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Table of Contents


After raw sequence files are generated (in FASTQ format), quality-checked, and pre-processed in some way, the next step in many NGS pipelines is mapping to a reference genome.


Even though many mapping tools exist, a few individual programs have a dominant "market share" of the NGS world. In this section, we will primarily focus on two of the most versatile general-purpose ones: BWA and Bowtie2 (the latter being part of the Tuxedo suite which includes the transcriptome-aware RNA-seq aligner Tophat2 as well as other downstream quantifiaction tools).

Stage the alignment data

First connect to and start an idev session. This should be second nature by now (smile)


File NameDescriptionSample Illumina, First of pair, FASTQYeast ChIP-seq Illumina, Second of pair, FASTQYeast ChIP-seq
human_rnaseq.fastq.gzPaired-end Illumina, First of pair only, FASTQHuman RNA-seq
human_mirnaseq.fastq.gzSingle-end Illumina, FASTQHuman microRNA-seq
cholera_rnaseq.fastq.gzSingle-end Illumina, FASTQV. cholerae RNA-seq

Reference Genomes

Before we get to alignment, we need a reference to align to. This is usually an organism's genome, but can also be any set of names sequences, such as a transcriptome or other set of genes.



The BioITeam maintains a set of reference indexes for many common organisms and aligners. They can be found in aligner-specific sub-directories of the /work2/projects/BioITeam/ref_genome area. E.g.:

Code Block

Exploring FASTA with grep

It is often useful to know what chromosomes/contigs are in a FASTA file before you start an alignment so that you're familiar with the contig naming convention – and to verify that it's the one you expect.  For example, chromosome 1 is specified differently in different references and organisms: chr1 (USCS human), chrI (UCSC yeast), or just 1 (Ensembl human GRCh37).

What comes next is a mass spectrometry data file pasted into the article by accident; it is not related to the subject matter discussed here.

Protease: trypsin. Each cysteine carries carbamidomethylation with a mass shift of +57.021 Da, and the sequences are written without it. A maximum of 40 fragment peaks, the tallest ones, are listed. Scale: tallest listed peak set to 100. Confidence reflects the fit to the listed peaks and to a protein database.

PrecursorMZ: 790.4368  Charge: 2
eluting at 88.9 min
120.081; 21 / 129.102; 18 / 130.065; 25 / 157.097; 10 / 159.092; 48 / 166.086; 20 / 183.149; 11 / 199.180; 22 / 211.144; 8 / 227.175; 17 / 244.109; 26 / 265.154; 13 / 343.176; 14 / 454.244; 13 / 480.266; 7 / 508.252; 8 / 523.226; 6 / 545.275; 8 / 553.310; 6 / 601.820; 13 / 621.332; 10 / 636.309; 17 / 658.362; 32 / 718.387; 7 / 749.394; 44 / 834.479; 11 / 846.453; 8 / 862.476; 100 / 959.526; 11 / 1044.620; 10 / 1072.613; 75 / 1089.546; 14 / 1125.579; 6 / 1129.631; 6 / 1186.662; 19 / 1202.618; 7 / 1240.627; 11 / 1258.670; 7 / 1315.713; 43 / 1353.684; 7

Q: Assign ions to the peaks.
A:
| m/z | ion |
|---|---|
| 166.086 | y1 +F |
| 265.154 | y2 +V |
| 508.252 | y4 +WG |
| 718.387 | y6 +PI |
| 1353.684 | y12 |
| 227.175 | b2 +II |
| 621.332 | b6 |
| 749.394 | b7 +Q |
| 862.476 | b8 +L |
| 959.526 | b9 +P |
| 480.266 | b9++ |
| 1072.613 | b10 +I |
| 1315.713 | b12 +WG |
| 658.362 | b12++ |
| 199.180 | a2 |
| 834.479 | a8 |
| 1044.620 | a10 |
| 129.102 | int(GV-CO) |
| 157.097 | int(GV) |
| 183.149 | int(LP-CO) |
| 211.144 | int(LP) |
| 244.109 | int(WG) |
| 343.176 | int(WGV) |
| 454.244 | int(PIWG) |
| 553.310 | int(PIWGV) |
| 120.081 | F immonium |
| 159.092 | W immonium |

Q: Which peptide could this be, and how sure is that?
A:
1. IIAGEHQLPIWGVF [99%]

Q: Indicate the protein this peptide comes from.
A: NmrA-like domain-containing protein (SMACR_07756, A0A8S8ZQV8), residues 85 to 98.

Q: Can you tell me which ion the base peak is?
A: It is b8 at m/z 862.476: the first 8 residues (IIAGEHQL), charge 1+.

There are 17 contigs.

Aligner overview

There are many aligners available, but we will concentrate on two of the most popular general-purpose ones: bwa and bowtie2. The table below outlines the available protocols for them.

alignment typealigner optionspro'scon's
global with bwa 


  • bwa aln <R1>
  • bwa samse


  • bwa aln <R1>
  • bwa aln <R2>
  • bwa sampe
  • simple to use (take default options)
  • good for basic global alignment
  • multiple steps needed
global with bowtie2bowtie2 --global
  • extremely configurable
  • can be used for RNAseq alignment (after adapter trimming) because of its many options
  • complex (many options)
local with bwa bwa mem
  • simple to use (take default options)
  • very fast
  • no adapter trimming needed
  • good for simple RNAseq analysis
    • the secondary alignments it reports provide splice junction information
  • always produces alignments with secondary reads
    • must be filtered if not desired
local with bowtie2bowtie2 --local
  • extremely configurable
  • no adapter trimming needed
  • good for small RNA alignment because of its many options
  • complex – many options

Exercise #1: BWA global alignment – Yeast ChIP-seq

Overview ChIP-seq alignment workflow with BWA

We will perform a global alignment of the paired-end Yeast ChIP-seq sequences using bwa. This workflow has the following steps:


We're going to skip the trimming step for now and see how it goes. We'll perform steps 2 - 5 now and leave samtools for a later exercise since steps 6 - 10 are common to nearly all post-alignment workflows.

Introducing BWA

Like other tools you've worked with so far, you first need to load bwa. Do that now, and then enter bwa with no arguments to view the top-level help page (many NGS tools will provide some help when called with no arguments). Note that bwa is available both from the standard TACC module system and as BioContainers. module.


As you can see, bwa include many sub-commands that perform the tasks we are interested in.

Building the BWA sacCer3 index

We will index the genome with the bwa index command. Type bwa index with no arguments to see usage for this sub-command.


Code Block
titleBWA index files for sacCer3

Performing the bwa alignment